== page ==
Guy W. Farmer: Racial politics cloud views of Zimmerman trial

Chad Lundquist/Nevada Appeal

Chad Lundquist/Nevada Appeal

At least two kinds of racism were on display during the George Zimmerman second-degree murder trial in Sanford, Fla.: white racism and black racism. And the racism continued after Zimmerman, a neighborhood watch volunteer, was acquitted last weekend of murdering African-American teenager Trayvon Martin.

A six-woman jury was convinced Zimmerman killed 17-year-old Martin in self-defense. That’s when the blogosphere erupted in a cacophony of accusations of racism.

In my opinion, justice prevailed despite political extremists’ efforts to turn the trial into a black vs. white showdown. The prosecution failed to prove its case against Zimmerman beyond a reasonable doubt. The jurors did their duty based on the evidence presented to them, some of it by excruciatingly inarticulate prosecution witnesses.

Zimmerman was patrolling his gated community Feb. 26, 2012, when he noticed Martin, who was wearing a dark hoodie, walking through the neighborhood. Zimmerman called a non-emergency hotline and followed Martin, although the dispatcher told him not to. At one point, Zimmerman got out of his vehicle and approached Martin; a violent confrontation ensued in which Martin was shot and killed. Prosecutors argued that Zimmerman profiled Martin as a criminal, but Zimmerman’s attorneys claimed that he fired in self-defense after the teenager attacked him.

Several neighbors called 911 when they heard screams for help. During the trial Martin’s family and friends testified that they recognized the young man’s voice, which would make Zimmerman the aggressor; Zimmerman’s family and friends testified that it was his voice on the 911 tapes.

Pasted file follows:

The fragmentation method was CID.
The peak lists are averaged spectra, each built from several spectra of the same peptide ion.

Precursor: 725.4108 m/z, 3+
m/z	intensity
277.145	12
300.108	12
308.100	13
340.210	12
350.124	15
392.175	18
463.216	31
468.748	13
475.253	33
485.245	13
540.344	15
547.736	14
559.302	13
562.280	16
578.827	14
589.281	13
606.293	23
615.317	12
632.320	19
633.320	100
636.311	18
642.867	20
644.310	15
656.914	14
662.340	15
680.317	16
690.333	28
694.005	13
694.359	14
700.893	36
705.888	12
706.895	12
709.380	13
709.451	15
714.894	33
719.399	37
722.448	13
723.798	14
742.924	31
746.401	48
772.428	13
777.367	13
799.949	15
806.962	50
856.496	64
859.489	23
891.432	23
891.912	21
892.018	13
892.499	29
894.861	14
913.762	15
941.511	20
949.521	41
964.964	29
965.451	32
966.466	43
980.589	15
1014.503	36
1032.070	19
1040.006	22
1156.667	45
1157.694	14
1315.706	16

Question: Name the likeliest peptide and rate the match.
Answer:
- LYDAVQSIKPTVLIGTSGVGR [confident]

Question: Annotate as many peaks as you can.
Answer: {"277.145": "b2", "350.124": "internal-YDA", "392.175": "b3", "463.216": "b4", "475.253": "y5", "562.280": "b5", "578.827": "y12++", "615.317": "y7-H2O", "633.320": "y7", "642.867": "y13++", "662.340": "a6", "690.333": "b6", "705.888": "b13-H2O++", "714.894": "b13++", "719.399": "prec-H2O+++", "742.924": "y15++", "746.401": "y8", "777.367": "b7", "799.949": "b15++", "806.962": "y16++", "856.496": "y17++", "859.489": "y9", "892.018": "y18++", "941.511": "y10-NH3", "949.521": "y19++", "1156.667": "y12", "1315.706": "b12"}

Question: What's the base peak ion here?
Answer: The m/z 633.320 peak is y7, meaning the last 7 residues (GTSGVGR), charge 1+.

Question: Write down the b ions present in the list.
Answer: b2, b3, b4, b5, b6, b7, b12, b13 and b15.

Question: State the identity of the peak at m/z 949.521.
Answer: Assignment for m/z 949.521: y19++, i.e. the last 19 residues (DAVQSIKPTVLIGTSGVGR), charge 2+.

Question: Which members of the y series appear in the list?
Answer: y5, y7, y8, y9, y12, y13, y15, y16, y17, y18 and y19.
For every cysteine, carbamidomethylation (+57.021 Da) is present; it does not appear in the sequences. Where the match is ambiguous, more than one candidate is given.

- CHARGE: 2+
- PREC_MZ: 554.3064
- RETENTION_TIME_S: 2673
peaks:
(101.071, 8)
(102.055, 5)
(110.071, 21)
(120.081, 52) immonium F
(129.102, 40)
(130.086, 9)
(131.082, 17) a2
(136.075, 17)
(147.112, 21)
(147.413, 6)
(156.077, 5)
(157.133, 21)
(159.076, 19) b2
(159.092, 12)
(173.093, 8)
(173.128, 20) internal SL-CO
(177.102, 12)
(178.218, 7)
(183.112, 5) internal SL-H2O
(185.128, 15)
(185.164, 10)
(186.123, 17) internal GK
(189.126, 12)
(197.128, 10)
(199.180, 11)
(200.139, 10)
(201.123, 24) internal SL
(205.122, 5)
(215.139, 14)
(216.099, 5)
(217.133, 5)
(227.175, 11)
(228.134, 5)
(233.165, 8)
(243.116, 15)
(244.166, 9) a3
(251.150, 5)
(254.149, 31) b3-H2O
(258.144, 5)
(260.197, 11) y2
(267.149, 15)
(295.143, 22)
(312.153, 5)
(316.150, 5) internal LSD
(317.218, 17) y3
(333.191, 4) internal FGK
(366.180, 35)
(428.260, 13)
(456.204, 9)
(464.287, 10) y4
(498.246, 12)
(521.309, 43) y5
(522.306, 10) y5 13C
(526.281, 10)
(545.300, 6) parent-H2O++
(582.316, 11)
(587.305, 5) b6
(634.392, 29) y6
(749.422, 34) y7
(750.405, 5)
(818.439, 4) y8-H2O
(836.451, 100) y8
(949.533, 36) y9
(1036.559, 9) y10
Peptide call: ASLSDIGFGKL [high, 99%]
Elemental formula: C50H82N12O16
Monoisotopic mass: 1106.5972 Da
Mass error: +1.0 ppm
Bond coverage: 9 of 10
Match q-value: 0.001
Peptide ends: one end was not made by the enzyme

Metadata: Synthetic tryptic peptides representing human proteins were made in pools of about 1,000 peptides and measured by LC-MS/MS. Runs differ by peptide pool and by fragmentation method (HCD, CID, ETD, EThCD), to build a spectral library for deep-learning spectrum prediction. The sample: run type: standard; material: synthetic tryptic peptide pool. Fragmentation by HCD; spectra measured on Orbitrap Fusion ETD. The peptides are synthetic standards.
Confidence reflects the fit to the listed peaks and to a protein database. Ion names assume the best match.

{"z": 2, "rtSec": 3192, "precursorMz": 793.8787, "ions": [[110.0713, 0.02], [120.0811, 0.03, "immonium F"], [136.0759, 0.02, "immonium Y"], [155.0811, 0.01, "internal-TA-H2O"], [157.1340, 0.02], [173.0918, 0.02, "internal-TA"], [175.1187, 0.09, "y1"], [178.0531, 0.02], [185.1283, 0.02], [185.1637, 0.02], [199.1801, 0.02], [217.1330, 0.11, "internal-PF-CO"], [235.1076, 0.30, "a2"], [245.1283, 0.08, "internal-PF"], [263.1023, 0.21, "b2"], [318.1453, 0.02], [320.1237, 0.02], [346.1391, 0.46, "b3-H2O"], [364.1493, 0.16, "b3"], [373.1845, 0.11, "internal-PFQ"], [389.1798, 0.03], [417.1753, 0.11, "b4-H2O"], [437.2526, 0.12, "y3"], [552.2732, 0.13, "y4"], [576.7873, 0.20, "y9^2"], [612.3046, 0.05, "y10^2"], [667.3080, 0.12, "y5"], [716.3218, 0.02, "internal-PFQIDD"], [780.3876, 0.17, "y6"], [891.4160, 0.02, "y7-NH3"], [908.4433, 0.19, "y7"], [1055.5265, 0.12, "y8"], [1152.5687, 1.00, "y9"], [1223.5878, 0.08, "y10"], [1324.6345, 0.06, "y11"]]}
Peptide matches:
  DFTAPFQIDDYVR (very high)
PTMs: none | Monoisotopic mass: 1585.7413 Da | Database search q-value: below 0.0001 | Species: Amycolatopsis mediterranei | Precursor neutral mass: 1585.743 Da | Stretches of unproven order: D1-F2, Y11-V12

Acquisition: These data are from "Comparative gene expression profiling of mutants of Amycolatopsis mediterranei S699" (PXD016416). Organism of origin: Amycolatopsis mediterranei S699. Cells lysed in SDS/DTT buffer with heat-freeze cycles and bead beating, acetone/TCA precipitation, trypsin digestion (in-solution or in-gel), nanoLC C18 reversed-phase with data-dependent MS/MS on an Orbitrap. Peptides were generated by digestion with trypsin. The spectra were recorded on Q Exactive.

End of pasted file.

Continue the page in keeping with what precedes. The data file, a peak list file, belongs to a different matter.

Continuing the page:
Under Florida law, a person must “intentionally commit an act that caused death” while demonstrating “a depraved disregard for human life” to be convicted of second-degree murder. Jurors decided that Zimmerman justifiably used deadly force because he believed it was “necessary to prevent imminent death or great bodily harm” to himself. Martin wasn’t an innocent young boy; he was a head taller than Zimmerman.

Although both families urged their followers to remain peaceful, race-baiters sprung into action. Thousands of pro-Martin demonstrators poured into New York’s Times Square while violent protesters went on a rampage in Los Angeles. The NAACP and the Rev. Al Sharpton urged U.S. Attorney Gen. Eric Holder, who is black, to prosecute Zimmerman for violating Martin’s civil rights.

Sharpton & Co. claim it’s a civil-rights case because Zimmerman is a “white Hispanic” (huh?) and Martin was black. Zimmerman has a white father and a Peruvian mother; my kids’ mother was from Mexico. Does that make them “white Hispanics?” Let’s use some common sense.

Reno defense attorney David Houston summarized the case succinctly when he said “it’s unfortunate that Zimmerman had to go through a trial simply to appease the politics of the situation. ... This was a case where he forced a confrontation, but did what he had to do when he was attacked.”

I agree. Both the Zimmermans and the Martins had their day in court, and Zimmerman was acquitted because the state failed to prove its case beyond a reasonable doubt. Case closed.

Guy W. Farmer is an experienced English/Spanish courtroom interpreter.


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